Durability — For some reasons you may want to persist your cache. After startup, cache is initially empty, it will be useful to fulfill it with snapshot data in case of recovery after outage. Redis support three types of persistence:

  • RDB point-in-time snapshots after specific interval of time or amount of writes. Rare snapshots should not harm performance but it will be a good task trying to find balance between snapshot interval and to avoid serving obsolete data after outage.
  • AOF create persistence logs with every write operation. If you consider this level of durability, you should read about different fsync policies under appendfsync configuration parameter.
  • Both RDB and AOF.

Every additional fork or other operations like fsync() will consume power, 
if warming-up is not important, disable all persistence options.

Redis configuration

All aspects mentioned before are configurable from redis.conf level. Its up to you how much memory you will allocate and what type of eviction algorithm you will choose. Eviction policy can be switched on the fly, but Redis will need some time to collect all keys metadata proper for chosen algorithm.

#memory limit up to 128MB (up to you)
maxmemory 128mb
#remove the last recently used (LRU) keys first
maxmemory-policy allkeys-lru
#eviction precision (up to you)
maxmemory-samples 10

Metrics worth to track

Hit/miss ratio — Describes cache efficiency and give us relevant information about rightness of our approach. Low hit ratio is a signal to reflect on nature of stored data. It’s easy to fall into the trap of premature optimization at the early stages of project when you can only guess relying on experience what data should be cached.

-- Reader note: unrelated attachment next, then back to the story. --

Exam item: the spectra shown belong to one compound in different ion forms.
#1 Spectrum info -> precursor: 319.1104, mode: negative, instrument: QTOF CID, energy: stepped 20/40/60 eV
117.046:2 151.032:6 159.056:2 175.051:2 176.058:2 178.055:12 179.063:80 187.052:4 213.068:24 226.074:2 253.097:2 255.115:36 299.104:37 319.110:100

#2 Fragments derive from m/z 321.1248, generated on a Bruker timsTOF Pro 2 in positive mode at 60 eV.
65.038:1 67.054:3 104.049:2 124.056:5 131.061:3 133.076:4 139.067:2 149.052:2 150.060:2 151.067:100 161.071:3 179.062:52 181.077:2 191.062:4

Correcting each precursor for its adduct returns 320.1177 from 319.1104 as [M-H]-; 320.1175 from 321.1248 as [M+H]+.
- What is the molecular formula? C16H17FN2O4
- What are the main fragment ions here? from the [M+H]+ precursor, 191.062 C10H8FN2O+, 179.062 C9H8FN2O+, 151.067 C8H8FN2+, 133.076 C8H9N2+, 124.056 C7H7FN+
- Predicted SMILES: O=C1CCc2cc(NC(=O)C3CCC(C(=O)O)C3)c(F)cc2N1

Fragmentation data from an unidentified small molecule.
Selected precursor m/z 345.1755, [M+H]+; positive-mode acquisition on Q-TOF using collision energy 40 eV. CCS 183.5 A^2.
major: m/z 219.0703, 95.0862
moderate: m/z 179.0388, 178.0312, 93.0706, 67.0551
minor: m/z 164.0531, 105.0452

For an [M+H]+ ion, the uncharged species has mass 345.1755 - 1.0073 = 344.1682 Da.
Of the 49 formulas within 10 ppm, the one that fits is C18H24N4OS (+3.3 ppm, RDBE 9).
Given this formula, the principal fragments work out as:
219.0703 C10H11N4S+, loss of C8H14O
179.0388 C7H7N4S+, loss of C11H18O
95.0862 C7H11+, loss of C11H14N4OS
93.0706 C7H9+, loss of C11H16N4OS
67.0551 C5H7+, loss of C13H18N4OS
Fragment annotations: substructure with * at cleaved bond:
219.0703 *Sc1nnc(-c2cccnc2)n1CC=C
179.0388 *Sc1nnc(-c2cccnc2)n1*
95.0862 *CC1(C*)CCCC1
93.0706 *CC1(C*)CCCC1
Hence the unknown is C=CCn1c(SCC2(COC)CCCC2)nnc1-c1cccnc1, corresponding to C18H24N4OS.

λ: redis-cli info stats
keyspace_hits:142 #Successful lookups
keyspace_misses:26 #Failed lookups

Redis delivers information about amount of lookups, ratio can be calculated using below formula.

hit_ratio  =(keyspace_hits)/(keyspace_hits + keyspace_misses)
miss_ratio = (keyspace_misses)/(keyspace_hits + keyspace_misses)

Latency — Maximum delay between request and respond. First place where we can find if something bad happen with your cache. Many factors can impact on latency like VM overhead, slow commands or I/O operations.

λ: redis-cli --latency -h -p 6379
min: 0, max: 16, avg: 0.15 (324531 samples)...

Fragmentation Ratio — Redis will always use more memory than you declared in maxmemory for himself and e.g. to keeps keys metadata but high ratio can be first signal of memory fragmentation.

  • ratio < 1.0 —Memory allocator need more than you can give him. Old data will be swapped to disk what occurs resources consumption and increase latency. (In case of cache usage, swapping should be disabled)